His decision means the loss of another heavyweight figure for Labour in 2015 along with Jack Straw, Dame Tessa Jowell and David Blunkett.
It is another blow for Scottish Labour after Johann Lamont resigned as leader with a warning that Westminster was trying to run it like a branch office.
Darling has been an MP in Edinburgh since 1987 and is best known for steering the UK through the financial crisis under the premiership of Gordon Brown, later revealing that No 10 had unleashed “the forces of hell” on him after he issued a stern warning about the likely severity of the recession.
Speaking to the Financial Times, the senior Labour figure, who led the Better Together campaign in the Scottish referendum, revealed he was stepping down and spoke of how he was frustrated that Labour had not used that campaign to do better north of the border.
In the interview, Darling also endorsed Jim Murphy to lead Scottish Labour. Murphy, who stepped down as Ed Miliband’s shadow development secretary on Sunday on Sunday, has two rivals: MSPs Neil Findlay and Sarah Boyack.
“Jim has the enthusiasm, the energy and above all he’s a fighter. For too long we have sat back when we needed to fight,” Darling said.
On the subject of the Scottish independence referendum, he said: “My frustration is that we actually won … You can’t say it often enough. We made the arguments, we had confidence in ourselves.”
Turning the possibility of an EU referendum, which Labour is resisting, Darling said he hoped to use his campaign experience in Scotland to help argue for Britain in Europe in a referendum.
He suggested it was all but inevitable whoever wins the next election, saying: “It’s a boil that has to be lanced.”
He said he learned from Scotland that “if you sit back and wait till the other lot have taken so much ground then you’re on the back foot … you pay a heavy price.”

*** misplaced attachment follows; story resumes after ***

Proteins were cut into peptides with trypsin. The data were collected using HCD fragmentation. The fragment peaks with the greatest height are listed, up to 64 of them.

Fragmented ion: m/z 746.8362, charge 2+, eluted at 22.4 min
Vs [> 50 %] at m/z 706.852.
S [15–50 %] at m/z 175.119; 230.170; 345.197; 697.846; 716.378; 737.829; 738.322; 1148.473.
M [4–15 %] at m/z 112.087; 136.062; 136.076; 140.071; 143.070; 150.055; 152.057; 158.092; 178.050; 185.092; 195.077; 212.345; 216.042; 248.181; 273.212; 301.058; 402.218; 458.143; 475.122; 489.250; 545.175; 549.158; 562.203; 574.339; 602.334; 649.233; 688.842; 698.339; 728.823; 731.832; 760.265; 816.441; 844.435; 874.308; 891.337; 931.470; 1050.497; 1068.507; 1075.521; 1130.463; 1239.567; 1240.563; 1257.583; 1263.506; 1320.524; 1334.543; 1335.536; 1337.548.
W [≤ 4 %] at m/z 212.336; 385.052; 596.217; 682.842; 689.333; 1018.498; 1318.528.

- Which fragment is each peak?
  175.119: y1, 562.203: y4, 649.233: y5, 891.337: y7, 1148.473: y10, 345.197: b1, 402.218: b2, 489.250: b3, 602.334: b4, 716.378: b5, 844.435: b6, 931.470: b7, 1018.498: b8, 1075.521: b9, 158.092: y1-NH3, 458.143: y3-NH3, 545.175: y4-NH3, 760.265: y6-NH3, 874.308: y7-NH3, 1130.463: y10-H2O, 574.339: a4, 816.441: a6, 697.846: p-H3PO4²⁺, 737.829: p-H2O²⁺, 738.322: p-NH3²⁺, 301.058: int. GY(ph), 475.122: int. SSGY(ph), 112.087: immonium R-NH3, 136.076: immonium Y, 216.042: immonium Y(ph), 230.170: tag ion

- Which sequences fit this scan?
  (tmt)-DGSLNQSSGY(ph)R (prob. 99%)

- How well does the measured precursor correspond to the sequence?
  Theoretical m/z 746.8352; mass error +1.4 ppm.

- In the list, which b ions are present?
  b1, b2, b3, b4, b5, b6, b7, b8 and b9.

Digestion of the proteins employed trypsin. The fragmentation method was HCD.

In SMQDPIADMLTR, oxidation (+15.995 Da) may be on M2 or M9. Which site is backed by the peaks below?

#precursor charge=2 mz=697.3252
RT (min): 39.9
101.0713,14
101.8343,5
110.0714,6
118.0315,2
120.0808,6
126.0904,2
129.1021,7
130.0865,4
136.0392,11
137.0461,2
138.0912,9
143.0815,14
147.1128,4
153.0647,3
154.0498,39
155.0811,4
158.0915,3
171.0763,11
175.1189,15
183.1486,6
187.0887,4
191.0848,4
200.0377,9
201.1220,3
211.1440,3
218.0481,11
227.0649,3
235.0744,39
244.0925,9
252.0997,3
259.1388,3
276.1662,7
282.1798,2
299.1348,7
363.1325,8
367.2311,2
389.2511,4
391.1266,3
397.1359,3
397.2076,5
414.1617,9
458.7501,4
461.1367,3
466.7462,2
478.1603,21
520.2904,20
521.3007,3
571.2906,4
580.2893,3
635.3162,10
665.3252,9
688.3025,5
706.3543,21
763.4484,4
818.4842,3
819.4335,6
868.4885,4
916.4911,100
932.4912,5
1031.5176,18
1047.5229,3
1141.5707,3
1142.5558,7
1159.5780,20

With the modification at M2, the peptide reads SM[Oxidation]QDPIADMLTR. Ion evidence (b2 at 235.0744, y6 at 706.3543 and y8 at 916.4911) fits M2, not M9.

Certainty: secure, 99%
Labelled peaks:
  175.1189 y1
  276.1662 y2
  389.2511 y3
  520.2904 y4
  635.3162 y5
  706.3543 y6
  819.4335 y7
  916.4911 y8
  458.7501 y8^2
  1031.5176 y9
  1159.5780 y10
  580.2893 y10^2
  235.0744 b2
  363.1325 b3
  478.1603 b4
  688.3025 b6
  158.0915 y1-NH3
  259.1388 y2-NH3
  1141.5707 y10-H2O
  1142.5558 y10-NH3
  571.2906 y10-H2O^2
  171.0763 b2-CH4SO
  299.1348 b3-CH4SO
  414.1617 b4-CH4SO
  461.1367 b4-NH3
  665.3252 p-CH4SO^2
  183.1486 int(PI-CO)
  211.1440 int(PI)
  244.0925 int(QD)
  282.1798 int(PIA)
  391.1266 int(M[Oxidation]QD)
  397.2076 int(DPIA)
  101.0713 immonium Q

Ed Miliband said Darling “distinguished himself as an extraordinary public servant - a servant of the Labour Party, a servant of Scotland and a servant of the United Kingdom”.
Polls in Scotland show surging support for the Scottish National party despite its unsuccessful yes campaign, with a YouGov survey finding 52% of people favoured leaving the UK only weeks after the vote to stay in the union.
On Sunday, Alex Salmond, the outgoing SNP leader and first minister, hinted the door could be open for coalition with Labour if his party took enough seats next year. This raises the possibility Salmond could return to Westminster and take a senior role in the government in May.
Speaking on the BBC’s Andrew Marr Show, Salmond said: “I certainly think that there’s no chance whatsoever of the SNP ever going into coalition with the Conservative party, with their attitude towards Scotland, and their attitude towards people in general. I think it’s unlikely [with Labour] but who knows, people change sometimes, parties change sometimes, party leaders change sometimes and lead them in a different direction.”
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